Untold lives blog

31 posts categorized "Writing"

17 January 2020

William Wordsworth: The Poetry of Place

2020 marks the 250th anniversary of the birth of William Wordsworth.  To commemorate this the British Library is hosting a free exhibition on the poet that opens today in our Treasures Gallery.  Entitled ‘William Wordsworth: The Poetry of Place’ this exhibition tells the story of Wordsworth’s life and explores the role place played in his poetry.  Visitors will be able to see original documents from the British Library’s collections including early drafts of Wordsworth’s verse, his notebooks, his annotated books, correspondence and more.  The earliest surviving draft of Wordsworth’s poem ‘I wandered lonely as a cloud’ can be seen alongside books bound in one of Mary Wordsworth’s old dresses.

Manuscript draft of ‘I wandered lonely as a cloud’Manuscript draft of ‘I wandered lonely as a cloud’ prepared for the printers, 1806. Add MS 47864. Noc

Wordsworth was born on the edge of the Lake District in Cockermouth, Cumberland, on 7 April 1770.  Throughout his life he found solace and inspiration in the natural world and expressed this in his poetry which was often closely connected with specific locations.

‘Place’ is more than a geographic area but a host of associations.  As a concept it encompasses the, often highly personal, emotional, cultural, political, and religious responses an individual – or group – attaches to a territory.  Wordsworth fully understand this concept of ‘place’ and his poem ‘Lines written a few miles above Tintern Abbey’ is a landmark in this regard.  The poem invokes personal memory, experience and feeling to convey the private meaning the abbey has for the poet.

The South East View of Tintern AbbeyFrederick Calvert, The South East View of Tintern Abbey (London: Burkitt & Hudson, 1815). Maps.K.top.31.16.k.2. Noc

Wordsworth first saw the abbey as a troubled, ‘thoughtless youth’ in 1793, having just made his French mistress, Annette Vallon, pregnant in Revolutionary France before becoming separated from her by the French Revolutionary Wars.  Upon ‘revisiting’ the abbey, five years later, in 1798 the tranquillity of the site and his hope for a better future inspired the poem.  By expressing the personal emotional connotations the abbey held for him, Wordsworth establishes ‘Tintern Abbey’ as poem of ‘place’ rather than ‘landscape’. By reflecting upon his current and former self within a powerful and unchanging landscape the poem marks an important divergence in the genre of topographical poetry which had traditionally simply praised an estate or particular view.  ‘Lines written a few miles above Tintern Abbey’ was published shortly after Wordsworth’s visit in Lyrical Ballads in 1798.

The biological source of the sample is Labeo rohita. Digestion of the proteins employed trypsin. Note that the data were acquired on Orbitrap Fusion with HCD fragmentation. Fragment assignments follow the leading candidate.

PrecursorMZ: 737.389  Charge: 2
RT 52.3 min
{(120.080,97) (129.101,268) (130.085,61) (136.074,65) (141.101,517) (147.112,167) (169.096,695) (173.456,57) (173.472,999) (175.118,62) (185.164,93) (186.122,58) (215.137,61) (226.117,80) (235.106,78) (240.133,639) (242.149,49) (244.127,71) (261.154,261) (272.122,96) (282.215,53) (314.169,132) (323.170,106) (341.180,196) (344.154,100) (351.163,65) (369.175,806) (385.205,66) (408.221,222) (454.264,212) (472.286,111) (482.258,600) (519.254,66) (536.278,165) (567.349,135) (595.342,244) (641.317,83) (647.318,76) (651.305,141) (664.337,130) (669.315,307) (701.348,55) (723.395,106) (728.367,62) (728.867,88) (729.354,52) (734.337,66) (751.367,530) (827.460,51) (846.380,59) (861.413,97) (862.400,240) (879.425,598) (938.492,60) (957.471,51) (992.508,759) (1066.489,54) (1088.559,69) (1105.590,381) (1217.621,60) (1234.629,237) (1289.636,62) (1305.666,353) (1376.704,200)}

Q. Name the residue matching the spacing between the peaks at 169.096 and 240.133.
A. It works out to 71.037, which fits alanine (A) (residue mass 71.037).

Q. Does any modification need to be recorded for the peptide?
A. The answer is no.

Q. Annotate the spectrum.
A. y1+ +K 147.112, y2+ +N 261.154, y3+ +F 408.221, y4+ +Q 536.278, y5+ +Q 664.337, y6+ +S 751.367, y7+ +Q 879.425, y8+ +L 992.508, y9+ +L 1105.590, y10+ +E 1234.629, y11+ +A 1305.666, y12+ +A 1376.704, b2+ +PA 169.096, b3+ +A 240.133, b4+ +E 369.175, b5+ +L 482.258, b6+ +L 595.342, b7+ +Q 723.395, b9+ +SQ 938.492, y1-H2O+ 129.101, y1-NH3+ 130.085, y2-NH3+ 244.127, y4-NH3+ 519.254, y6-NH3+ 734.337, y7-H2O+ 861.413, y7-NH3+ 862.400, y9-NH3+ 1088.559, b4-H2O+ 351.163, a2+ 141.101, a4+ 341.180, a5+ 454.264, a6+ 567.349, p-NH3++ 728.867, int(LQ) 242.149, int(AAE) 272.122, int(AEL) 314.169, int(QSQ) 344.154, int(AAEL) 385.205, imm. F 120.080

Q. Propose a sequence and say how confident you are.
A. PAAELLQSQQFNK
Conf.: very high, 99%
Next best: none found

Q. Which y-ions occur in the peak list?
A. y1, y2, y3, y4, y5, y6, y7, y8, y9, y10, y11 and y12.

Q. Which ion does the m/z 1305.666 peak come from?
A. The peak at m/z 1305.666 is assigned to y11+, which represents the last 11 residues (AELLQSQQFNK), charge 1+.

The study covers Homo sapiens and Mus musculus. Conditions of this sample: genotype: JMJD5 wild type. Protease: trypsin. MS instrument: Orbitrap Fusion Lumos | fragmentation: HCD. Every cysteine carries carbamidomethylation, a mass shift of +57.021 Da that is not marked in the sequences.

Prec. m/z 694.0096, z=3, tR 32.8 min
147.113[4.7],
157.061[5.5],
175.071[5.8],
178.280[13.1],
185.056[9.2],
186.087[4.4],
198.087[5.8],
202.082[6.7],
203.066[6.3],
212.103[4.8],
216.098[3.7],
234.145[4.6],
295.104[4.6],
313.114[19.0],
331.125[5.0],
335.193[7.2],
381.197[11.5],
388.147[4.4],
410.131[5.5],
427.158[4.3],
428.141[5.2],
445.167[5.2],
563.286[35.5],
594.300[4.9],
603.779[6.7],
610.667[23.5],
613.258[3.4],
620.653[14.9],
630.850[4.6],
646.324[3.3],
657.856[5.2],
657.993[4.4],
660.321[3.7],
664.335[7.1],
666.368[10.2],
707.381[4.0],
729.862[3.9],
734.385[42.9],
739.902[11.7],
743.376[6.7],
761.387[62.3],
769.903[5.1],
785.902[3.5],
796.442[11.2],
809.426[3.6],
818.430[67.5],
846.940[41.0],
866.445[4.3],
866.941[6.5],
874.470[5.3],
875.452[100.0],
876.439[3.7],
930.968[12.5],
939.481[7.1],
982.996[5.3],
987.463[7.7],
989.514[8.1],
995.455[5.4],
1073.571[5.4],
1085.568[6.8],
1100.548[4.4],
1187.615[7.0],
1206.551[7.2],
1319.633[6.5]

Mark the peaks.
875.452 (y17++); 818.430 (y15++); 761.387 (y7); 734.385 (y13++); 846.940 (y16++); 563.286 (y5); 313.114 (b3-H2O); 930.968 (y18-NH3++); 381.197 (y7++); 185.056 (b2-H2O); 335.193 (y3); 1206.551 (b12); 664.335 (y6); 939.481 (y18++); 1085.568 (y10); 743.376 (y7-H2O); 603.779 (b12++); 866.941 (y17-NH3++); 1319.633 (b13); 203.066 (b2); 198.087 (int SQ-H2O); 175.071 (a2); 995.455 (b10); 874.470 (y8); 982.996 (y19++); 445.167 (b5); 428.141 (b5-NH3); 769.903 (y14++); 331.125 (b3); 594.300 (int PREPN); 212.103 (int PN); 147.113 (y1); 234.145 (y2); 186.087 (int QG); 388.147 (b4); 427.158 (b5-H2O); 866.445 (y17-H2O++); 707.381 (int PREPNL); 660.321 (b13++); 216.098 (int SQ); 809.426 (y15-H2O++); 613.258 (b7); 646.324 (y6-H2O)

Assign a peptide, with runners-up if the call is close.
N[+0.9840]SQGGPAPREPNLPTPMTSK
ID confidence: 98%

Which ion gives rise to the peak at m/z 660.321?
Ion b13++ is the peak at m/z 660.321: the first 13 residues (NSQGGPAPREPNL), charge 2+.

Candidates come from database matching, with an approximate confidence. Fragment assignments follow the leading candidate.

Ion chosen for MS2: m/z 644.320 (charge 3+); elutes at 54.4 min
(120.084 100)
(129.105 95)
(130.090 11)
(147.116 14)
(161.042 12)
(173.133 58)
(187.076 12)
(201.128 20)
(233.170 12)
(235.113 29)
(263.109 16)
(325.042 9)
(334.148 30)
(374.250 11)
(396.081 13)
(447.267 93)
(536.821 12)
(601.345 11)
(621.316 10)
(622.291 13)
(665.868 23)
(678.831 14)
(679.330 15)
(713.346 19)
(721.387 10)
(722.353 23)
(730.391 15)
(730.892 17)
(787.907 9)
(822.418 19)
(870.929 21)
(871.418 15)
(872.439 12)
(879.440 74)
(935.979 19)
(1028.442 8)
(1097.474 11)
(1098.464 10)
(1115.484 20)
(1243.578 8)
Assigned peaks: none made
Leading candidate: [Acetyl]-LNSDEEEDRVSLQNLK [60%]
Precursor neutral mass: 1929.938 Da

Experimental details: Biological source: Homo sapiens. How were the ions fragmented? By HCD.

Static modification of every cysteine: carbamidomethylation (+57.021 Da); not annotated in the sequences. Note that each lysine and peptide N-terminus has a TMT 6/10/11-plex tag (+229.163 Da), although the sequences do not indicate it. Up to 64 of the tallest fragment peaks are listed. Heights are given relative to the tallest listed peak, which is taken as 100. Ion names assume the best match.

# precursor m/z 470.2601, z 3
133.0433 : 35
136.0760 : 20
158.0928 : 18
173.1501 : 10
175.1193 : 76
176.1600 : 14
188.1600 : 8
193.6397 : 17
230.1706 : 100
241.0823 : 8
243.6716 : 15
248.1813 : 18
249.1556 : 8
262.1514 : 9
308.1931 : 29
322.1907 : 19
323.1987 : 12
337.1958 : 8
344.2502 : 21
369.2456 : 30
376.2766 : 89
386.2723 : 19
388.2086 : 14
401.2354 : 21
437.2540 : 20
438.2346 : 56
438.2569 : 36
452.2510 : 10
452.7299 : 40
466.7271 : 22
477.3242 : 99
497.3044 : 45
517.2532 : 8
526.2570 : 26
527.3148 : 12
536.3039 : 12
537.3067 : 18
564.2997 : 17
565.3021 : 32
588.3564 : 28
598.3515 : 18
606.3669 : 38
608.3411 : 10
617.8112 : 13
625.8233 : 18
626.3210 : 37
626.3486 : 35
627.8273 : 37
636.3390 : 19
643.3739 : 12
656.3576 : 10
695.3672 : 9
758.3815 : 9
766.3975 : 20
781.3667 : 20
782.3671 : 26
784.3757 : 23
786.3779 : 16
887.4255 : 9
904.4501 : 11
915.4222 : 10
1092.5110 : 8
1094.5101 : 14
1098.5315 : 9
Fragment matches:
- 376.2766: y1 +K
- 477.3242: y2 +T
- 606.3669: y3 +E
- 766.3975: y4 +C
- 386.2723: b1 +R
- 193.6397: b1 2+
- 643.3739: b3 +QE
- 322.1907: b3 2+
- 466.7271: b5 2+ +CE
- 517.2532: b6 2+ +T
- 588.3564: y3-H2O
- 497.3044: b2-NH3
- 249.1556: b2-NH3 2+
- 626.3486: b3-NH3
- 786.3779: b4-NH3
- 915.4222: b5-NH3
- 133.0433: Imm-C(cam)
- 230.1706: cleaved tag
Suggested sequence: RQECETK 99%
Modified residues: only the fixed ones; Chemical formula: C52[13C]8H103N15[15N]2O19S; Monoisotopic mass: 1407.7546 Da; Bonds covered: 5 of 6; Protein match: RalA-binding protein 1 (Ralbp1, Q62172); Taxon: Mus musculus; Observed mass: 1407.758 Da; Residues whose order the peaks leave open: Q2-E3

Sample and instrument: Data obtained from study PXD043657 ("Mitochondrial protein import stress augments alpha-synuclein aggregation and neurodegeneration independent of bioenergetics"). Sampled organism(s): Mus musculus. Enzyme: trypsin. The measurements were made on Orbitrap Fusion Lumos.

‘Lines written a few miles above Tintern Abbey’ in Lyrical Ballads ‘Lines written a few miles above Tintern Abbey’ in Lyrical Ballads (Bristol, 1798). Ashley 2250. Noc

Many of Wordsworth’s poems contain in their titles claims that they were ‘composed’ in the places they describe.  This is the case with several poems on display in the British Library’s exhibition, including the poems ‘Composed Upon Westminster Bridge’ and ‘To a Friend.  Composed near Calais on the road leading to Ardres’.  The titles consciously convey Wordsworth’s understanding of ‘place’ and that poetry can express the emotional responses that a particular location can elicit.

‘To a Friend. Composed near Calais on the road leading to Ardres, August 1802’ ‘To a Friend. Composed near Calais on the road leading to Ardres, August 1802’ prepared for the printers, 1806. Add MS 47864. Noc

Both poems, ‘Composed Upon Westminster Bridge’ and ‘To a Friend’ were originally written by Wordsworth as he travelled to meet his illegitimate daughter, Caroline, in France for the first time.  As such, the places Wordsworth passed through on his journey attained a new importance that he expresses in these powerful poems.